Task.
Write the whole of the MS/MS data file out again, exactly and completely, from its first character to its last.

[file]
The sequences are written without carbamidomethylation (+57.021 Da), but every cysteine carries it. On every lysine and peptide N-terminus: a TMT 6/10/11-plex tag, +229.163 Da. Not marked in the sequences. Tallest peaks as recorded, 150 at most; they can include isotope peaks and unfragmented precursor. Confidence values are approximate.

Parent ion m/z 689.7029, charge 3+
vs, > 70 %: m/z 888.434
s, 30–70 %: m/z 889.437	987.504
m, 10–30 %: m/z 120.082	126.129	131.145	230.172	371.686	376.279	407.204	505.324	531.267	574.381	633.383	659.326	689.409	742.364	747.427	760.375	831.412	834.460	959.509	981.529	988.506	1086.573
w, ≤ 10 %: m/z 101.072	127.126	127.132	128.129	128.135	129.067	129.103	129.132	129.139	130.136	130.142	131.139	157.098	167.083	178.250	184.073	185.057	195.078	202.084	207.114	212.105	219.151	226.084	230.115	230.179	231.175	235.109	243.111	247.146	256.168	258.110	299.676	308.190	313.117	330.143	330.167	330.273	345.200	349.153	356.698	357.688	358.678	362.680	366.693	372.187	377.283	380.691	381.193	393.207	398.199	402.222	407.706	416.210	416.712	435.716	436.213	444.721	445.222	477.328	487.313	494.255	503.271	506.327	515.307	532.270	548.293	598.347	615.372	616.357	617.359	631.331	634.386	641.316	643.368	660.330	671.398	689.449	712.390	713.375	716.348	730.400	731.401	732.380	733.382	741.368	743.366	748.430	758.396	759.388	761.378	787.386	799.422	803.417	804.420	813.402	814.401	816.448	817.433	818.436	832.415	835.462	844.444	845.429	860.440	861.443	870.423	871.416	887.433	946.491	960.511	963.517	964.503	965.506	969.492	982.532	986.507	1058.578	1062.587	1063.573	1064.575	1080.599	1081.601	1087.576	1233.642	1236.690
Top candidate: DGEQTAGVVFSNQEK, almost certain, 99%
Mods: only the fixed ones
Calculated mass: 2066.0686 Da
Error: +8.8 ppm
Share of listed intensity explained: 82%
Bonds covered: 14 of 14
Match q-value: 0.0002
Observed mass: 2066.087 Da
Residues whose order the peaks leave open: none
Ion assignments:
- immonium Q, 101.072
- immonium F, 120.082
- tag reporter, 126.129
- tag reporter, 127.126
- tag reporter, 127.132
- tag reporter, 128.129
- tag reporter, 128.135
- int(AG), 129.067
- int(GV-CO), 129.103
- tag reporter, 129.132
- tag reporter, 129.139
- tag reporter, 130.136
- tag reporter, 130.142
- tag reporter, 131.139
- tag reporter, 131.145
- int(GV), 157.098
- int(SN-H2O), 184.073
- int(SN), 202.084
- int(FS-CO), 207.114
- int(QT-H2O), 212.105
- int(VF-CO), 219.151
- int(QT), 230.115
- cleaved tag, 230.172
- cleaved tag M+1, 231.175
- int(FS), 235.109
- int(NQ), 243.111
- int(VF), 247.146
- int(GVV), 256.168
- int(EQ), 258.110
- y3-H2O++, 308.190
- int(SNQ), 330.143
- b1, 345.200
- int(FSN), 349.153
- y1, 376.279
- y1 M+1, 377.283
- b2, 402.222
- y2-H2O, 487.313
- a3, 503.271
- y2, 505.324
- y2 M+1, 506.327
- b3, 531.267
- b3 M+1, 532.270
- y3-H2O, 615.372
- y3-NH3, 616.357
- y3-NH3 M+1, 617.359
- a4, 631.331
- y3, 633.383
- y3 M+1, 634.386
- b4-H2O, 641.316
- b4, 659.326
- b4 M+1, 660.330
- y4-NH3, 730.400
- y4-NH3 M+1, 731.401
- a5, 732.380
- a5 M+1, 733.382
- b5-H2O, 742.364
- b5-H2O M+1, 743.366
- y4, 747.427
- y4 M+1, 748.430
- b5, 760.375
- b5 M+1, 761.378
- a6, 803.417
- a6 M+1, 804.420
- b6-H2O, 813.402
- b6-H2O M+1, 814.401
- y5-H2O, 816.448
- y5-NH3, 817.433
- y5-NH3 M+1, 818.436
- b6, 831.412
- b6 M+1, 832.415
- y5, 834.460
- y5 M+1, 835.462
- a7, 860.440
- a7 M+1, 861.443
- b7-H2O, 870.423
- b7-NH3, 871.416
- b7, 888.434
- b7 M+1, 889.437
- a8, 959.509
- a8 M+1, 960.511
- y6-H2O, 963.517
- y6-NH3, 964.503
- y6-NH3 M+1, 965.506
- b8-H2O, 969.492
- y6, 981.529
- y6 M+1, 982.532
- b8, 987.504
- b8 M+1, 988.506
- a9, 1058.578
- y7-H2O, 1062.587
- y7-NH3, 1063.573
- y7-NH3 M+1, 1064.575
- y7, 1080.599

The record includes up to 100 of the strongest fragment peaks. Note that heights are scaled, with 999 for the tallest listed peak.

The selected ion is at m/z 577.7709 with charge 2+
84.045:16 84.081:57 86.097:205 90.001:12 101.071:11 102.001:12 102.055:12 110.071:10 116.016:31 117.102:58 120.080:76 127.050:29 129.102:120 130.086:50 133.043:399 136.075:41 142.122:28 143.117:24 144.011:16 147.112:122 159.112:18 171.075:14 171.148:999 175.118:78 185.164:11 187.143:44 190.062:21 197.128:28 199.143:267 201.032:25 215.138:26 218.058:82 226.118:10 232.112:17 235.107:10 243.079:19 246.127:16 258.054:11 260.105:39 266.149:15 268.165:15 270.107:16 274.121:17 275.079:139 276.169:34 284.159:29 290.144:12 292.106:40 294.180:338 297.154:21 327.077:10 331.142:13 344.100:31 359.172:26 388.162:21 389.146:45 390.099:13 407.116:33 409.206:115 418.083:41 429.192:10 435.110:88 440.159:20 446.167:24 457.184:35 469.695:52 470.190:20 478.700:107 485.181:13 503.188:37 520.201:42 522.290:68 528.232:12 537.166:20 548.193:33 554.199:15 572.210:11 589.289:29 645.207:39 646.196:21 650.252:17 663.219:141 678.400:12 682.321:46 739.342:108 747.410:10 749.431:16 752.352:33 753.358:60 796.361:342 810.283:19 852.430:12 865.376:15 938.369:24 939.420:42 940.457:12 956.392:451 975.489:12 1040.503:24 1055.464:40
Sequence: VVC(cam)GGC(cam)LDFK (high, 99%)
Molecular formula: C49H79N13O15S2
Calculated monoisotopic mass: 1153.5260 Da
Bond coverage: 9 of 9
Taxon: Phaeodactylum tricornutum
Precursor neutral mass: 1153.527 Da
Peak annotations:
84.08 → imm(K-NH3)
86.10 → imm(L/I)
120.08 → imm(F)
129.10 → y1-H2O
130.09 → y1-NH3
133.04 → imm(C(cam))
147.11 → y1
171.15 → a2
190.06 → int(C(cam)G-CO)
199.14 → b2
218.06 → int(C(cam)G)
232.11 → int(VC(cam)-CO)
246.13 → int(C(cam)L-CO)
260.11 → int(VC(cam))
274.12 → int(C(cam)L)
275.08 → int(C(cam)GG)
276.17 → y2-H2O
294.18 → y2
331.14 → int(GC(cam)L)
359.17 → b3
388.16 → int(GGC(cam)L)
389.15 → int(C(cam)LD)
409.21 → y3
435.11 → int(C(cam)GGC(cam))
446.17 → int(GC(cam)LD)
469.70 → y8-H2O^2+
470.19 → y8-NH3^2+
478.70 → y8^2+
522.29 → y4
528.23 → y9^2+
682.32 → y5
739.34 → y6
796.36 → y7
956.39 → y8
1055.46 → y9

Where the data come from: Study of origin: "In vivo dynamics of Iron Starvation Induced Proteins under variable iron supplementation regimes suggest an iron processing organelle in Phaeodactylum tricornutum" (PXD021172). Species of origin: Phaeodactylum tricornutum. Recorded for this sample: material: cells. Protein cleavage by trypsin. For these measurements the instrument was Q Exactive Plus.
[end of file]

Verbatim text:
The sequences are written without carbamidomethylation (+57.021 Da), but every cysteine carries it. On every lysine and peptide N-terminus: a TMT 6/10/11-plex tag, +229.163 Da. Not marked in the sequences. Tallest peaks as recorded, 150 at most; they can include isotope peaks and unfragmented precursor. Confidence values are approximate.

Parent ion m/z 689.7029, charge 3+
vs, > 70 %: m/z 888.434
s, 30–70 %: m/z 889.437	987.504
m, 10–30 %: m/z 120.082	126.129	131.145	230.172	371.686	376.279	407.204	505.324	531.267	574.381	633.383	659.326	689.409	742.364	747.427	760.375	831.412	834.460	959.509	981.529	988.506	1086.573
w, ≤ 10 %: m/z 101.072	127.126	127.132	128.129	128.135	129.067	129.103	129.132	129.139	130.136	130.142	131.139	157.098	167.083	178.250	184.073	185.057	195.078	202.084	207.114	212.105	219.151	226.084	230.115	230.179	231.175	235.109	243.111	247.146	256.168	258.110	299.676	308.190	313.117	330.143	330.167	330.273	345.200	349.153	356.698	357.688	358.678	362.680	366.693	372.187	377.283	380.691	381.193	393.207	398.199	402.222	407.706	416.210	416.712	435.716	436.213	444.721	445.222	477.328	487.313	494.255	503.271	506.327	515.307	532.270	548.293	598.347	615.372	616.357	617.359	631.331	634.386	641.316	643.368	660.330	671.398	689.449	712.390	713.375	716.348	730.400	731.401	732.380	733.382	741.368	743.366	748.430	758.396	759.388	761.378	787.386	799.422	803.417	804.420	813.402	814.401	816.448	817.433	818.436	832.415	835.462	844.444	845.429	860.440	861.443	870.423	871.416	887.433	946.491	960.511	963.517	964.503	965.506	969.492	982.532	986.507	1058.578	1062.587	1063.573	1064.575	1080.599	1081.601	1087.576	1233.642	1236.690
Top candidate: DGEQTAGVVFSNQEK, almost certain, 99%
Mods: only the fixed ones
Calculated mass: 2066.0686 Da
Error: +8.8 ppm
Share of listed intensity explained: 82%
Bonds covered: 14 of 14
Match q-value: 0.0002
Observed mass: 2066.087 Da
Residues whose order the peaks leave open: none
Ion assignments:
- immonium Q, 101.072
- immonium F, 120.082
- tag reporter, 126.129
- tag reporter, 127.126
- tag reporter, 127.132
- tag reporter, 128.129
- tag reporter, 128.135
- int(AG), 129.067
- int(GV-CO), 129.103
- tag reporter, 129.132
- tag reporter, 129.139
- tag reporter, 130.136
- tag reporter, 130.142
- tag reporter, 131.139
- tag reporter, 131.145
- int(GV), 157.098
- int(SN-H2O), 184.073
- int(SN), 202.084
- int(FS-CO), 207.114
- int(QT-H2O), 212.105
- int(VF-CO), 219.151
- int(QT), 230.115
- cleaved tag, 230.172
- cleaved tag M+1, 231.175
- int(FS), 235.109
- int(NQ), 243.111
- int(VF), 247.146
- int(GVV), 256.168
- int(EQ), 258.110
- y3-H2O++, 308.190
- int(SNQ), 330.143
- b1, 345.200
- int(FSN), 349.153
- y1, 376.279
- y1 M+1, 377.283
- b2, 402.222
- y2-H2O, 487.313
- a3, 503.271
- y2, 505.324
- y2 M+1, 506.327
- b3, 531.267
- b3 M+1, 532.270
- y3-H2O, 615.372
- y3-NH3, 616.357
- y3-NH3 M+1, 617.359
- a4, 631.331
- y3, 633.383
- y3 M+1, 634.386
- b4-H2O, 641.316
- b4, 659.326
- b4 M+1, 660.330
- y4-NH3, 730.400
- y4-NH3 M+1, 731.401
- a5, 732.380
- a5 M+1, 733.382
- b5-H2O, 742.364
- b5-H2O M+1, 743.366
- y4, 747.427
- y4 M+1, 748.430
- b5, 760.375
- b5 M+1, 761.378
- a6, 803.417
- a6 M+1, 804.420
- b6-H2O, 813.402
- b6-H2O M+1, 814.401
- y5-H2O, 816.448
- y5-NH3, 817.433
- y5-NH3 M+1, 818.436
- b6, 831.412
- b6 M+1, 832.415
- y5, 834.460
- y5 M+1, 835.462
- a7, 860.440
- a7 M+1, 861.443
- b7-H2O, 870.423
- b7-NH3, 871.416
- b7, 888.434
- b7 M+1, 889.437
- a8, 959.509
- a8 M+1, 960.511
- y6-H2O, 963.517
- y6-NH3, 964.503
- y6-NH3 M+1, 965.506
- b8-H2O, 969.492
- y6, 981.529
- y6 M+1, 982.532
- b8, 987.504
- b8 M+1, 988.506
- a9, 1058.578
- y7-H2O, 1062.587
- y7-NH3, 1063.573
- y7-NH3 M+1, 1064.575
- y7, 1080.599

The record includes up to 100 of the strongest fragment peaks. Note that heights are scaled, with 999 for the tallest listed peak.

The selected ion is at m/z 577.7709 with charge 2+
84.045:16 84.081:57 86.097:205 90.001:12 101.071:11 102.001:12 102.055:12 110.071:10 116.016:31 117.102:58 120.080:76 127.050:29 129.102:120 130.086:50 133.043:399 136.075:41 142.122:28 143.117:24 144.011:16 147.112:122 159.112:18 171.075:14 171.148:999 175.118:78 185.164:11 187.143:44 190.062:21 197.128:28 199.143:267 201.032:25 215.138:26 218.058:82 226.118:10 232.112:17 235.107:10 243.079:19 246.127:16 258.054:11 260.105:39 266.149:15 268.165:15 270.107:16 274.121:17 275.079:139 276.169:34 284.159:29 290.144:12 292.106:40 294.180:338 297.154:21 327.077:10 331.142:13 344.100:31 359.172:26 388.162:21 389.146:45 390.099:13 407.116:33 409.206:115 418.083:41 429.192:10 435.110:88 440.159:20 446.167:24 457.184:35 469.695:52 470.190:20 478.700:107 485.181:13 503.188:37 520.201:42 522.290:68 528.232:12 537.166:20 548.193:33 554.199:15 572.210:11 589.289:29 645.207:39 646.196:21 650.252:17 663.219:141 678.400:12 682.321:46 739.342:108 747.410:10 749.431:16 752.352:33 753.358:60 796.361:342 810.283:19 852.430:12 865.376:15 938.369:24 939.420:42 940.457:12 956.392:451 975.489:12 1040.503:24 1055.464:40
Sequence: VVC(cam)GGC(cam)LDFK (high, 99%)
Molecular formula: C49H79N13O15S2
Calculated monoisotopic mass: 1153.5260 Da
Bond coverage: 9 of 9
Taxon: Phaeodactylum tricornutum
Precursor neutral mass: 1153.527 Da
Peak annotations:
84.08 → imm(K-NH3)
86.10 → imm(L/I)
120.08 → imm(F)
129.10 → y1-H2O
130.09 → y1-NH3
133.04 → imm(C(cam))
147.11 → y1
171.15 → a2
190.06 → int(C(cam)G-CO)
199.14 → b2
218.06 → int(C(cam)G)
232.11 → int(VC(cam)-CO)
246.13 → int(C(cam)L-CO)
260.11 → int(VC(cam))
274.12 → int(C(cam)L)
275.08 → int(C(cam)GG)
276.17 → y2-H2O
294.18 → y2
331.14 → int(GC(cam)L)
359.17 → b3
388.16 → int(GGC(cam)L)
389.15 → int(C(cam)LD)
409.21 → y3
435.11 → int(C(cam)GGC(cam))
446.17 → int(GC(cam)LD)
469.70 → y8-H2O^2+
470.19 → y8-NH3^2+
478.70 → y8^2+
522.29 → y4
528.23 → y9^2+
682.32 → y5
739.34 → y6
796.36 → y7
956.39 → y8
1055.46 → y9

Where the data come from: Study of origin: "In vivo dynamics of Iron Starvation Induced Proteins under variable iron supplementation regimes suggest an iron processing organelle in Phaeodactylum tricornutum" (PXD021172). Species of origin: Phaeodactylum tricornutum. Recorded for this sample: material: cells. Protein cleavage by trypsin. For these measurements the instrument was Q Exactive Plus.